This essay investigates a moment for Caribbean knowledge production in which intellectuals, gathered in Haiti in 1944 for an International Congress of Philosophy, questioned whether to politicize knowledge or to seclude it from politics. Focusing on Aimé Césaire’s “Poetry and Knowledge,” the author compares the 1944 conference paper with the version published in Tropiques in 1945 to show a feedback loop between poetry and politics. The war, the isolation, and the intellectual evolution of Tropiques coalesced to form a new environment that prompted Césaire to rethink the relation between poetic practice and political relevance. Illuminating the relation between poetry and politics, “Poetry and Knowledge” is symptomatic of an epistemological shift from poetic writing geared toward political actions to poetic knowledge uncorrupted by political considerations that prepared Césaire for undertaking in 1945 a new literary and political trajectory.
Yohann C. Ripert is an assistant professor of French and francophone studies at Stetson University. His research focuses on transatlantic intellectual history and African diplomacy, and his work has appeared in African Studies Review, Lingua Romana, and the Journal of African Philosophy. He is currently completing “Senghor for the Ages,” the first critical translation of a collection of political and philosophical essays written by Léopold Sédar Senghor between 1935 and 1985.
Robert Wedderburn’s London-based periodical, Axe Laid to the Root (1817), disseminates his vision for a transatlantic alliance between the radicals of England’s lower classes and the enslaved people in the West Indies. Throughout the Axe’s six issues, he challenges the abolitionist narrative that liberal, individualist freedoms should be spread from England to the West Indies. Wedderburn instead instructs his white, lower-class readers in London about already existing African Jamaican practices of insurrectionary land and food reclamation. First, he champions the provision grounds as a land commons that produce food sovereignty and communal identity. Then he represents the Jamaican Maroons’ local ecological knowledge as a source of resistance to plantation economies. Using Sylvia Wynter’s environmental theories of resistance, this essay argues that Wedderburn’s political theories champion African Jamaican land and food commons as a model for abolitionist futures.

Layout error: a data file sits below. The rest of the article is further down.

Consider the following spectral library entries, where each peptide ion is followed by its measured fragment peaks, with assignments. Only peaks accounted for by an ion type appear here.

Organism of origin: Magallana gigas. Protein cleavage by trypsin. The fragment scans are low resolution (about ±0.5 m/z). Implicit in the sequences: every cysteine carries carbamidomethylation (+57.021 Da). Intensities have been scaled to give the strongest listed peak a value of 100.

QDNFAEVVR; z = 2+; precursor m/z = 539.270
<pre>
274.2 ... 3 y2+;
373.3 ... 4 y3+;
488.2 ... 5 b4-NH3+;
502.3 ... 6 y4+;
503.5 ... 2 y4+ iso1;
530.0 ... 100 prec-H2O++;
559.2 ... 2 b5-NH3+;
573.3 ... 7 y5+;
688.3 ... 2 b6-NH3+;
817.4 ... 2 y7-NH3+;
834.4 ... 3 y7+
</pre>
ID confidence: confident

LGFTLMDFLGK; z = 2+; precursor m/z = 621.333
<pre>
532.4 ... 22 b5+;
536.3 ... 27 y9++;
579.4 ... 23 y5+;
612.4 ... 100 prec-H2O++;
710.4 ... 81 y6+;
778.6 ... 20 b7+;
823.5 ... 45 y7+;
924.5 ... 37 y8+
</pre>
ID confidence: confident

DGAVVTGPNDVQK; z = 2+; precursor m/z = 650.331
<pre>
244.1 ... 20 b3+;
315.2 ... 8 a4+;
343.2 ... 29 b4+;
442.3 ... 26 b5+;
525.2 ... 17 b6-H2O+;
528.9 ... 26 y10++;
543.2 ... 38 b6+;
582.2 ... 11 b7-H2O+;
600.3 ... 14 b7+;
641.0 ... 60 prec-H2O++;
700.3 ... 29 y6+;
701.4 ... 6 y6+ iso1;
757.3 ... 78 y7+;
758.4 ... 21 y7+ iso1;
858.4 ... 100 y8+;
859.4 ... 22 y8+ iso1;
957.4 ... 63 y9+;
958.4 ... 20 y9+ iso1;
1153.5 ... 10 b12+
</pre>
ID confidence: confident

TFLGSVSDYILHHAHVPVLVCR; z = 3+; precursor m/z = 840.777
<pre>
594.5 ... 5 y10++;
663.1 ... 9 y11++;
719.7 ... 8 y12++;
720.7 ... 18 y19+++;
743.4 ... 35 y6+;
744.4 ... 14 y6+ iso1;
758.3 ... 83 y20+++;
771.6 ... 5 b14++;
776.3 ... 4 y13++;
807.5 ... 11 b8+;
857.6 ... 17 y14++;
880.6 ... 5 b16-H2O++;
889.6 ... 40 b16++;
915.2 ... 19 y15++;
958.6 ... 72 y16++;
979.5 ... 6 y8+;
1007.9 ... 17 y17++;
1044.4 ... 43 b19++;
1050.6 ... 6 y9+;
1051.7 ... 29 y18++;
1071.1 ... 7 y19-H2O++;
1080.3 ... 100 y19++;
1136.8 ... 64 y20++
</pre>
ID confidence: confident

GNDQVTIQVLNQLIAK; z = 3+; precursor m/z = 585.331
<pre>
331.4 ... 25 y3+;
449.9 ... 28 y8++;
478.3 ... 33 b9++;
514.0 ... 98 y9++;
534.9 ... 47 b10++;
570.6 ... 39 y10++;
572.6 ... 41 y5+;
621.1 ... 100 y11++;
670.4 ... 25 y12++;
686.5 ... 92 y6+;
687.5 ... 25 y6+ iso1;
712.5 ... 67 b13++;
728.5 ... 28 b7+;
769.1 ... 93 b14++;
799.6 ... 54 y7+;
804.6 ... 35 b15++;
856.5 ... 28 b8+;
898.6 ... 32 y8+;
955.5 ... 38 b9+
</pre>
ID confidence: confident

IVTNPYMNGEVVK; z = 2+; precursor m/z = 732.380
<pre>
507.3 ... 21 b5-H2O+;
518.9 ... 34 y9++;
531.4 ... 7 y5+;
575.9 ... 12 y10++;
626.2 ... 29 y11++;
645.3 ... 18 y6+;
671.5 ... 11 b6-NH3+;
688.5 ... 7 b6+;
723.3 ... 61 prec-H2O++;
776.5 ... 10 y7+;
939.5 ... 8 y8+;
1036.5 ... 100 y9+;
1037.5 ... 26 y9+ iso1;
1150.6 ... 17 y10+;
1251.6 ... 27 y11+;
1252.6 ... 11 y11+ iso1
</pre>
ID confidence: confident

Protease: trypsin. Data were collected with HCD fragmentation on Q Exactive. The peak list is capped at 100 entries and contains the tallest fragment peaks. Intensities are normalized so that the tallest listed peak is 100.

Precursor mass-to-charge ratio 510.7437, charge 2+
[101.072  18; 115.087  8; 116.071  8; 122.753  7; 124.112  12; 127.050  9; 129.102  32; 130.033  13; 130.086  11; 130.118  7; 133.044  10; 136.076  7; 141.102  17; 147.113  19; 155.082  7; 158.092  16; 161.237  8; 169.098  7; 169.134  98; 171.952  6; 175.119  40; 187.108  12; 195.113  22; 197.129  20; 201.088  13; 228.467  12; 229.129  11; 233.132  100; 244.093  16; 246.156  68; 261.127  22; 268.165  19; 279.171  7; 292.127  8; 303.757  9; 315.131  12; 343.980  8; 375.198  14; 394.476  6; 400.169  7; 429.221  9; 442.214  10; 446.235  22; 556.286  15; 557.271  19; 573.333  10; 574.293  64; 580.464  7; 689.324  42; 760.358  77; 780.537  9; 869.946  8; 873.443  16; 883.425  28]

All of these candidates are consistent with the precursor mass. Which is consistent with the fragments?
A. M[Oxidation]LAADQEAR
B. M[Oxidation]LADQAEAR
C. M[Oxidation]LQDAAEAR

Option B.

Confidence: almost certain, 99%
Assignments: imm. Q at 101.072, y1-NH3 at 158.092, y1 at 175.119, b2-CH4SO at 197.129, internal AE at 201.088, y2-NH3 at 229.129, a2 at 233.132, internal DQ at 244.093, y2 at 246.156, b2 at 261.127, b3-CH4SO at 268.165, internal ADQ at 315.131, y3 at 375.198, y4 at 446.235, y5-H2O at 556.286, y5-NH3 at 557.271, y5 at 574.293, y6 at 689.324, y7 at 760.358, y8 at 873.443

Katey Castellano is a professor of English and coordinator of environmental humanities at James Madison University. She is the author of The Ecology of British Romantic Conservatism (2013) and was awarded an Eccles Centre Fellowship at the British Library to continue researching Robert Wedderburn and the migration of black Caribbean thought to Romantic-era London. Her essay in this issue is part of her book project, “Romantic Commons: Resisting Enclosure in Great Britain and the Caribbean, 1750–1850.”
While interned by the Nazis in Belgium and Bavaria during World War II, the little-known Surinamese artist Josef Nassy (1904–76) created a series of paintings and drawings documenting his experiences and those of other black prisoners. Nassy’s artworks uniquely register the presence of Caribbean, African, and African American prisoners in the Nazi camp system. While the Nassy Collection at the United States Holocaust Memorial Museum cannot render transparent a wartime experience that has gone largely unrecorded, it illustrates how shifting from a textual to a visual lens can enable an unremembered history to enter our field of vision, thereby generating an alternative wartime narrative. After tracing Nassy’s family history in Suriname and the conditions of his European incarceration, this essay discusses two paintings that demonstrate the significance of visual art in the context of black civilian internment—for both the artist-prisoner and the researcher.
Sarah Phillips Casteel is a professor of English at Carleton University, where she is cross-appointed to the Institute of African Studies. She is the author of Calypso Jews: Jewishness in the Caribbean Literary Imagination (2016) and the coeditor, with Heidi Kaufman, of Caribbean Jewish Crossings: Literary History and Creative Practice (2019). She is currently writing a study of literary and visual representations of black victims of Nazi persecution.